Case Studies

Case Study—Troubled Retail Chain

An office products retail chain of more than forty stores had enjoyed extraordinary prosperity by locating small shops in office buildings. The convenience of the locations protected the retailer from competition until the big-box competitors blanketed the area.

Within a year, sales and profitability fell and the bank referred the asset-based loan to the workout group. The bank subsequently made demands on the owner to either guarantee the loan or to find a new bank.

Faced with this, the owner consulted with Walter Simson, whose analysis yielded: -a seasonally-adjusted sales forecast for each store, based on the 60 months of each store’s history. This was overlaid on a graphic displaying each store’s breakeven. The result was a timetable for store closures—the ones with steeper sales losses were closed, and the merchandise was transferred to healthier stores in a bid to save cash. The transfers of more talented managers to the stores with better profiles added significant time. The bank referred the loan to a nearby competitor at relaxed terms.

However, it wasn’t enough to save the retail business. All the stores but one were closed. And the one “store” that remained healthy was an internet café, where a steady and loyal customer base had made repeat orders and paid by credit card. This established the basis of the business going forward.

The business was reorganized around the internet offering, resulting in one of the country’s earliest and most successful office product internet retailers. Walter remained a board advisor to the restored and healthy business for many years.

Case Study—Industrial Products Distribution

A diversified industrial distributor had purchased a service and support operation for a discontinued capital equipment line. While profit margins were high, the sales had declined faster than originally expected. Upper management asked the question: should we close this operation?

The analysis started with a core products/ core customer analysis, which found that 20% of the customers formed a sustainable core business. Many people expect a twenty percent core—but in this case, the characteristics of the remaining 80% were so varied and different from the core that opportunities for selling core products became immediately apparent. In addition, an abbreviated study of the market indicated customer concentration in a geography where the client had no physical presence.

We suggested that the geography be tested with visits by sales reps from other parts of the country before a full time rep be recruited.

The client followed these recommendations and found the next-year sales and increase by 25%, with profitability more than doubling.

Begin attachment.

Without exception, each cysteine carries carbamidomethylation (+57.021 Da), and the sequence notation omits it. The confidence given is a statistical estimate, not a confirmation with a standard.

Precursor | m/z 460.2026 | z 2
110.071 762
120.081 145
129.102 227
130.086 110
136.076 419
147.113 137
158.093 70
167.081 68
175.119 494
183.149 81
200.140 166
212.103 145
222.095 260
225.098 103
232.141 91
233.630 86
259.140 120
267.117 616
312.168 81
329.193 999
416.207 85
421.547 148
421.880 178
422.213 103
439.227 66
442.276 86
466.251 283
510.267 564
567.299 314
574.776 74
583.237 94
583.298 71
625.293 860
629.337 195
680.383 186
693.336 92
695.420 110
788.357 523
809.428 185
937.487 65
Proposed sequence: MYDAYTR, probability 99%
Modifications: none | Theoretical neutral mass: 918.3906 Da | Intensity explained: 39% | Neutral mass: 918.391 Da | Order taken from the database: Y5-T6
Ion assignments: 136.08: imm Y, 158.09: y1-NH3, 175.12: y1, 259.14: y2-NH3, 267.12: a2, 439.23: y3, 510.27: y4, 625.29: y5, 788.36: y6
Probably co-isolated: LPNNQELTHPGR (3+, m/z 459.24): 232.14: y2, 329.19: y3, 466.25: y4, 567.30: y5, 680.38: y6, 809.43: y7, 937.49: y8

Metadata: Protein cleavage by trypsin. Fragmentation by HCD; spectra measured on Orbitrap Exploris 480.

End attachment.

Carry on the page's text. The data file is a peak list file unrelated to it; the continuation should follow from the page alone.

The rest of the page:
Case Study—Wholesale Distributor

A sportswear Distribution LBO with $100 Million revenue found that its availability on bank borrowing facility was decreasing to the point the trade payables were stretched to over 60 days. The finance staff was forced to take extraordinary efforts to manage cash in order to meet payroll and employment taxes.

When the financial statements disclosed a first time operating loss, the bank suggested that a professional be hired.

We found that the company’s lack of internal controls and systems permitted customers to buy product at or even below cost for commodity items. This had been permissible in past years, as the suppliers had provided cash incentives to the wholesaler for growth. However, as the incentives were periodically modified or reduced, the distributors were unable to change business practices to meet the new environment. At the time of our engagement, the entrepreneur indicated that he thought the bank would close the operation and even exercise the entrepreneur’s guaranty within 90 to 120 days.

We provided an analysis of every customer relationship (there were 10,000 customers) and recommended target levels below which the client could not service customers profitably. We also provided a profitability analysis of each region’s distribution center and recommended three for immediate closure, with excess inventories the closures opened up feeding the profitable, remaining operations.

Lastly we modeled these recommendations in a report and cash flow analysis for presentation to the bank, suggesting that an exit via private sale was superior to the bank’s alternate plans, which were to either find an alternate lender or to close down and liquidate.

The company was successfully sold based on the improved economics and the entrepreneur was offered a contract to help effect a smooth transition.

“Mistakes are the portals of discoveries.”

– James Joyce